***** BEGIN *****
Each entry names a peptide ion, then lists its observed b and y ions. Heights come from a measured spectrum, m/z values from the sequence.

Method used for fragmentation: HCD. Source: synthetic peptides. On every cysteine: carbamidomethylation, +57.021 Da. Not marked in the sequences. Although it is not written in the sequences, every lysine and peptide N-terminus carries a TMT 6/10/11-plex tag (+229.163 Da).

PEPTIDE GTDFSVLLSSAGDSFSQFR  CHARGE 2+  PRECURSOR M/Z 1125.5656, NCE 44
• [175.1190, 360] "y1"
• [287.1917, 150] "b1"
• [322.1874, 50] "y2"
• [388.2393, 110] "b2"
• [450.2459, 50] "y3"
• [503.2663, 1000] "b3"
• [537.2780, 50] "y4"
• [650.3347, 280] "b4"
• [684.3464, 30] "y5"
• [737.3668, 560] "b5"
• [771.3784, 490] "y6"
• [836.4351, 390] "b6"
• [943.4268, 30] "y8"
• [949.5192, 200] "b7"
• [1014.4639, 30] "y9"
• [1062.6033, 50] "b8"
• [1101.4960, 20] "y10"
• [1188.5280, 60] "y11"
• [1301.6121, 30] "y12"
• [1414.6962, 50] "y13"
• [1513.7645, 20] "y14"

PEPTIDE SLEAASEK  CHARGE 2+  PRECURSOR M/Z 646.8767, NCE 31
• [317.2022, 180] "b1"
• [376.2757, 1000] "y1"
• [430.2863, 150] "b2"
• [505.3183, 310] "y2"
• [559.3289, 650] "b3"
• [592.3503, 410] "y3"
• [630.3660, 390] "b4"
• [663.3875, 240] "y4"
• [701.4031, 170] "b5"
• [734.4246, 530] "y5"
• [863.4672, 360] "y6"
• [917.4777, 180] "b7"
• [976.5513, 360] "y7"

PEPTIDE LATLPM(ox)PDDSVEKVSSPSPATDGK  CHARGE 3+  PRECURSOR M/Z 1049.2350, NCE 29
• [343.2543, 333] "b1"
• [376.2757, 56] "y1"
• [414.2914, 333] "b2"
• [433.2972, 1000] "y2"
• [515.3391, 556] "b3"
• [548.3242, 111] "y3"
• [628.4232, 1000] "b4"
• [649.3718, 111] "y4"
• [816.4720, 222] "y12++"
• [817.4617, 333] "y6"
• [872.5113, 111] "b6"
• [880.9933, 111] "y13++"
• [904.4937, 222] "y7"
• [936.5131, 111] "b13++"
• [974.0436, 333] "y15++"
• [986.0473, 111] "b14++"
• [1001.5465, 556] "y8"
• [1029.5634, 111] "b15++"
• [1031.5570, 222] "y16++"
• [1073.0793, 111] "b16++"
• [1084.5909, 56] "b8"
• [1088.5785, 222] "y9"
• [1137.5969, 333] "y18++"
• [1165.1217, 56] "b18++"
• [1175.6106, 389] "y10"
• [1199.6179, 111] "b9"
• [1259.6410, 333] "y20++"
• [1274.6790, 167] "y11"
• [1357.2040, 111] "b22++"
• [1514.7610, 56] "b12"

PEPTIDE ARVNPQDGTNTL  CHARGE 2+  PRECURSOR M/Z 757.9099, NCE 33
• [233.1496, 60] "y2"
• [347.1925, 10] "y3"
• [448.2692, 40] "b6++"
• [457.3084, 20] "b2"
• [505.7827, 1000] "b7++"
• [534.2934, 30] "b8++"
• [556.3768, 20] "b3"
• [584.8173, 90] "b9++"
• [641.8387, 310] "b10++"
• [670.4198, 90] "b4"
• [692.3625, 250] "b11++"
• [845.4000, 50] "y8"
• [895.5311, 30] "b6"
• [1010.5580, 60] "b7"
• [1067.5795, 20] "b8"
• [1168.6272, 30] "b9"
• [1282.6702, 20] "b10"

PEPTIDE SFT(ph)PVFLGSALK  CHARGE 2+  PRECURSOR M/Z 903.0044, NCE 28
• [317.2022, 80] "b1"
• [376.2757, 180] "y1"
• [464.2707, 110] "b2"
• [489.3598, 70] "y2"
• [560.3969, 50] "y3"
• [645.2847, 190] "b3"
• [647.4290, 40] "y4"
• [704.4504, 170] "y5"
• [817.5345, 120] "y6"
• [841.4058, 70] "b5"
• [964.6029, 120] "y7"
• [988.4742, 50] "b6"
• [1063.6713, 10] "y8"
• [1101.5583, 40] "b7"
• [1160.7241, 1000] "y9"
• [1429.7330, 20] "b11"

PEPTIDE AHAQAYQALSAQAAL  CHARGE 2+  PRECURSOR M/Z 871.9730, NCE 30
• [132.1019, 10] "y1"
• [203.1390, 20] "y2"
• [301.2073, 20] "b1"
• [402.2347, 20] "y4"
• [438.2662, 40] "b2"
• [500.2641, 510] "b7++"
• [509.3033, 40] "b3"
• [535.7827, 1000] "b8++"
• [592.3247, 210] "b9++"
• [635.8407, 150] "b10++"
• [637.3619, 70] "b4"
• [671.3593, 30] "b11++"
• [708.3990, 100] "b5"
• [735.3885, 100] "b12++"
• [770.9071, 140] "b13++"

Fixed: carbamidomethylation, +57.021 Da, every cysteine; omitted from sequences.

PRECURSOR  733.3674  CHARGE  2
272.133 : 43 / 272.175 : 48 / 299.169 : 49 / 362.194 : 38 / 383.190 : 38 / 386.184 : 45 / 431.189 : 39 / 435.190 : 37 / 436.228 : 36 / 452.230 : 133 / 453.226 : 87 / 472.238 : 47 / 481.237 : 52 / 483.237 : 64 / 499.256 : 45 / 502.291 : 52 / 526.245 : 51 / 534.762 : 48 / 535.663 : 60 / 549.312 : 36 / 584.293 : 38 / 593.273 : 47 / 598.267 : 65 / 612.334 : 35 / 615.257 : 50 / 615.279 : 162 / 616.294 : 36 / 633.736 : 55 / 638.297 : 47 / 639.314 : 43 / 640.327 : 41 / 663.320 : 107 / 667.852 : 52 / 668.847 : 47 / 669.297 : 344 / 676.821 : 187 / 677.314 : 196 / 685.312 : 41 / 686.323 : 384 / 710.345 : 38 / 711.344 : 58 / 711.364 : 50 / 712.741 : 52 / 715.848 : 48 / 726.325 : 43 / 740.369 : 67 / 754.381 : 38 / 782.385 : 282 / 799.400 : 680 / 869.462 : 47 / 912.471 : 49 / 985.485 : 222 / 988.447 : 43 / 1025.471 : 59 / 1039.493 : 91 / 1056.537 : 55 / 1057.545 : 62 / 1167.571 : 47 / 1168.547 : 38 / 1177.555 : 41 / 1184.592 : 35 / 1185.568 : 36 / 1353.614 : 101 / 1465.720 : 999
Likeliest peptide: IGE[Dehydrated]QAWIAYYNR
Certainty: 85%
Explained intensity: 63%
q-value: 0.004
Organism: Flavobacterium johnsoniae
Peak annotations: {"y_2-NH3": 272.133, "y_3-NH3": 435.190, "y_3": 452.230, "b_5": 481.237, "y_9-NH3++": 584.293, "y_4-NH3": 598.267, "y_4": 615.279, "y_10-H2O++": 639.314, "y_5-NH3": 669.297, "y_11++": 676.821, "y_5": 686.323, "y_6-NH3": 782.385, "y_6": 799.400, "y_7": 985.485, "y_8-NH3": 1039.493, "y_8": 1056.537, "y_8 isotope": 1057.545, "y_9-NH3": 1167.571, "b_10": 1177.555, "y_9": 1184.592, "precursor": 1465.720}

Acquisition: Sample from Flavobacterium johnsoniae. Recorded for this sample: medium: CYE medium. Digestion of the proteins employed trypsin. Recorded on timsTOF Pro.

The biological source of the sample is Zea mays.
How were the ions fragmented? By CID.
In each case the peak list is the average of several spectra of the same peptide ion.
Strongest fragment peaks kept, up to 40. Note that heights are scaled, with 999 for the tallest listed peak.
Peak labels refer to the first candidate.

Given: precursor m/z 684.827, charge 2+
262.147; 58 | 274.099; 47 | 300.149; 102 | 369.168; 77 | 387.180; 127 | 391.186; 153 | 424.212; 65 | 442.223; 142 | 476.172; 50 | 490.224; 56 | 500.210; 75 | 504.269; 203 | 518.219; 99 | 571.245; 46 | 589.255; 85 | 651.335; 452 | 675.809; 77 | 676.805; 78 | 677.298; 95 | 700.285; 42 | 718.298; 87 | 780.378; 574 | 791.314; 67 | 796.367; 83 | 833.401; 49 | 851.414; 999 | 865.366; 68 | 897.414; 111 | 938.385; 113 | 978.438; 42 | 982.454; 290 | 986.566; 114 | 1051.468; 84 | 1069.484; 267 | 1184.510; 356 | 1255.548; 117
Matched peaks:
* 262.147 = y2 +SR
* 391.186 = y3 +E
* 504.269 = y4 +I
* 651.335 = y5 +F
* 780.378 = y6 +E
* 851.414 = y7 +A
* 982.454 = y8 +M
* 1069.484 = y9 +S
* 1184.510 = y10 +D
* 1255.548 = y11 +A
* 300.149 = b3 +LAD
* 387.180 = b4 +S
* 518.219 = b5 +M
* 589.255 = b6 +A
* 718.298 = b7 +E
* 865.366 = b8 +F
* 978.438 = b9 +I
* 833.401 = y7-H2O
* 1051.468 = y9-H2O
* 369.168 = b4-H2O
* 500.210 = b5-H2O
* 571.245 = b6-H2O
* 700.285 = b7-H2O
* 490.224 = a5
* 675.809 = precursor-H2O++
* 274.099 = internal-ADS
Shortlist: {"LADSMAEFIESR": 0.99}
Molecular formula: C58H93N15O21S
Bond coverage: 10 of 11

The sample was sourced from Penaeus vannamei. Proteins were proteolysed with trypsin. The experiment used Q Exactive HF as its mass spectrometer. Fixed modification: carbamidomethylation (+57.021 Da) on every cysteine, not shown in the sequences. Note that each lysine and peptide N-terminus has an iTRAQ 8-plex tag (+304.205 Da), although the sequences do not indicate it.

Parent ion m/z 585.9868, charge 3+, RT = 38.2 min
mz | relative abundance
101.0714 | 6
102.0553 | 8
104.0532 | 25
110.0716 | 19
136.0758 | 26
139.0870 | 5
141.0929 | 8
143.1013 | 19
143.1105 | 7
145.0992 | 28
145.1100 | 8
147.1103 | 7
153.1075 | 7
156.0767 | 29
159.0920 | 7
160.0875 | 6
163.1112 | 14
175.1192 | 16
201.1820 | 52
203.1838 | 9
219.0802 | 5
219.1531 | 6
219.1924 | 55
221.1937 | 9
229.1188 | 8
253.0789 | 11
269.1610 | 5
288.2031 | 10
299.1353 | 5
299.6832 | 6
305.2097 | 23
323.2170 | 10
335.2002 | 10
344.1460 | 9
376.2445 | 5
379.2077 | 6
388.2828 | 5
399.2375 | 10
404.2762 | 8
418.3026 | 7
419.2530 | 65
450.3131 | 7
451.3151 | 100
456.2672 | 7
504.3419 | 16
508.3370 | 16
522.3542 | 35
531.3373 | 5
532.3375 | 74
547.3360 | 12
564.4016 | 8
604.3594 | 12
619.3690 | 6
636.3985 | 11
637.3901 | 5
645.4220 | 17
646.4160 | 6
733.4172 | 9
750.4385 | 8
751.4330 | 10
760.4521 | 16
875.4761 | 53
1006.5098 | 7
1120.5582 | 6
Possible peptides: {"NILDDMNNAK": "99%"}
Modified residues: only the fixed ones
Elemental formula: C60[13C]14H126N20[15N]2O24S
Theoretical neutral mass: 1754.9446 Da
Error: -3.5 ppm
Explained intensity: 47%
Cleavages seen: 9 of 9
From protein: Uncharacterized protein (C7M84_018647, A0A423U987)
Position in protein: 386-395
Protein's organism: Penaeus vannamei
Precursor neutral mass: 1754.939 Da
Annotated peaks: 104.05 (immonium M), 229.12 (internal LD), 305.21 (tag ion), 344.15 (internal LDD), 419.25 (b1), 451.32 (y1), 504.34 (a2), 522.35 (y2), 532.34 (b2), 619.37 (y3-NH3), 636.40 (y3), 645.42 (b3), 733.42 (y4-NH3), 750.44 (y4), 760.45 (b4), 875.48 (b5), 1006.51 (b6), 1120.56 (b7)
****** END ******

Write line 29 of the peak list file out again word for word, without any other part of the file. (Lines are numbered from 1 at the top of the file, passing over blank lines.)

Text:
• [505.3183, 310] "y2"